Unit 4 Superintendent Zola

 Unit 4 Superintendent Susan Zola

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CHAMPAIGN — Assistant Superintendent Susan Zola is packing up her office — fully stocked with LaCroix water, framed covers of her favorite children's books and an exercise bike — and getting ready to make a move across the hall to a bigger cubicle, one that comes with a conference room attached to it.

Come July 1, when Superintendent Judy Wiegand retires, Zola will take her place as Unit 4's leader, the school board announced Wednesday evening.

Zola, 54, is a 27-year employee of Unit 4 and has spent the past five years as assistant superintendent for achievement, curriculum and instruction, overseeing the district's 12 elementary schools.

She's also been around for all three of the district's recent facilities proposals put before voters, including the six-school, $183.4 million package that was approved three months ago. She says one of her top priorities is to hold onto that momentum the district gained in November.

"If you think about the affirmation the community provided to us with the referendum recently, I think we take that as a signal the community really does want to be a partner and really is invested in our schools," Zola said during an interview with The News-Gazette Tuesday morning, ahead of the official announcement. "So as we rebuild over the next four to five years ... we need to wrap that in a conversation with our community stakeholders and find out what else the community will support and what else we need to be attentive to."

Zola was one of three finalists vying for the district's top job. She was selected over Paul Fregeau, assistant schools superintendent in the North Kansas City (Mo.), and Michael Popp, interim superintendent of Flossmoor schools.

Similar to when Wiegand was hired, the district paid the Illinois Association of School Boards $22,400 to identify candidates, but ultimately decided to promote from within. Board President Chris Kloeppel said the board tentatively settled on Zola in January and spent nearly three full weeks negotiating the contract.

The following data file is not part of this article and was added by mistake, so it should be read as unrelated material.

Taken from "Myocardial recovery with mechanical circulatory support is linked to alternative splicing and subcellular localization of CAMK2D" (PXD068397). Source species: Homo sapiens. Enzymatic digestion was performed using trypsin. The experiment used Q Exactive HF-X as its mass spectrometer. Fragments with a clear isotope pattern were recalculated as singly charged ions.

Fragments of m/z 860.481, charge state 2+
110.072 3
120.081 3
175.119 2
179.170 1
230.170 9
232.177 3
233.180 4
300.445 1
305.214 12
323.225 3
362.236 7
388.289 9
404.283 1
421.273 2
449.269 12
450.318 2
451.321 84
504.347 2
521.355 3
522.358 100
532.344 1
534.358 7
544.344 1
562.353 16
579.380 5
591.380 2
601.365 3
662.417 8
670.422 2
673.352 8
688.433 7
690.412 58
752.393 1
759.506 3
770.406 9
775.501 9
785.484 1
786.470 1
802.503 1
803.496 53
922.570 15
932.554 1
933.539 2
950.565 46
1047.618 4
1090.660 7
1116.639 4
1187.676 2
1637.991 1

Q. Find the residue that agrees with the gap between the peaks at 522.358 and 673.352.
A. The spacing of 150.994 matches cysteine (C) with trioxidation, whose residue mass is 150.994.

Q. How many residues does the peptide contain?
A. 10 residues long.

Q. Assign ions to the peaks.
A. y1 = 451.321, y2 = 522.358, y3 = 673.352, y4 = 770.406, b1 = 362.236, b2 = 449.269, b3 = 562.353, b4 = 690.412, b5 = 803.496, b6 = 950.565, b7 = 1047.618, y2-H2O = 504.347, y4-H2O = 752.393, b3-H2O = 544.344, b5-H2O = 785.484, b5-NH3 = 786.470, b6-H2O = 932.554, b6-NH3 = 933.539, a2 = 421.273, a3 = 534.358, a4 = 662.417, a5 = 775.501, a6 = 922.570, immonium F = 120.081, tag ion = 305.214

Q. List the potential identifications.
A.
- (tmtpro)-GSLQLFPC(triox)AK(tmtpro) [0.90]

But the lag wasn't due to Zola driving a hard bargain, she said.

"It's a little more involved at the superintendent level. The board has been really thoughtful and I think some of it was a timing issue, of when the board could connect with each other. I don't think it was anything out of the ordinary," she said. "One of the nuances of the superintendent contract is they have to have specific goals spelled out in the contract, so I think some people don't realize that layer of intentionality that goes into it."

She'll receive a total compensation package in the $205,000 to $235,000 range, but her salary won't be made public until the board formally approves her contract at its next meeting, district spokeswoman Stephanie Stuart said.

When she makes the move across the hall, she'll leave her current position vacant, meaning one of her first responsibilities as superintendent will be to find someone to replace her.

Other than that, she doesn't plan to make any changes to the current administrative team.

"I don't envision a lot of transitions at this point, other than those that are naturally occurring for whatever reason," she said.

A former principal at Jefferson Middle School (2003-12) and Dr. Howard Elementary (1990-96), Zola said she plans to familiarize herself with the programming at the middle and high schools, since she's already familiar with what's taking place at the elementary level, and start evaluating what's working and what may need reviewing.

Also high on her to-do list: Addressing achievement gaps, expanding gifted programs for all students and visiting with members of the teachers and support staff unions. She hopes to connect with local stakeholders and help get the community schools program, which the board has been vetting for a few months, off the ground.

The eight projects being funded by the district's referendum will be a big part of her new position, as well. But overseeing those projects won't be just about bricks and mortar, she said.

"If you think about a STEM lab and the current science classrooms we have, as we are rebuilding those labs, there might be opportunities for professional learning for some of our science teachers that would help them rethink how they do work because they're moving from a less-than-optimal science lab to a state-of-the-art lab," she said. "There will probably be some building of skill sets and capacity in that space.

"We need to take that opportunity and really embrace it and ensure when we cut a ribbon six years down the road, that we're ready to transition into that space as a student learner and as an educator."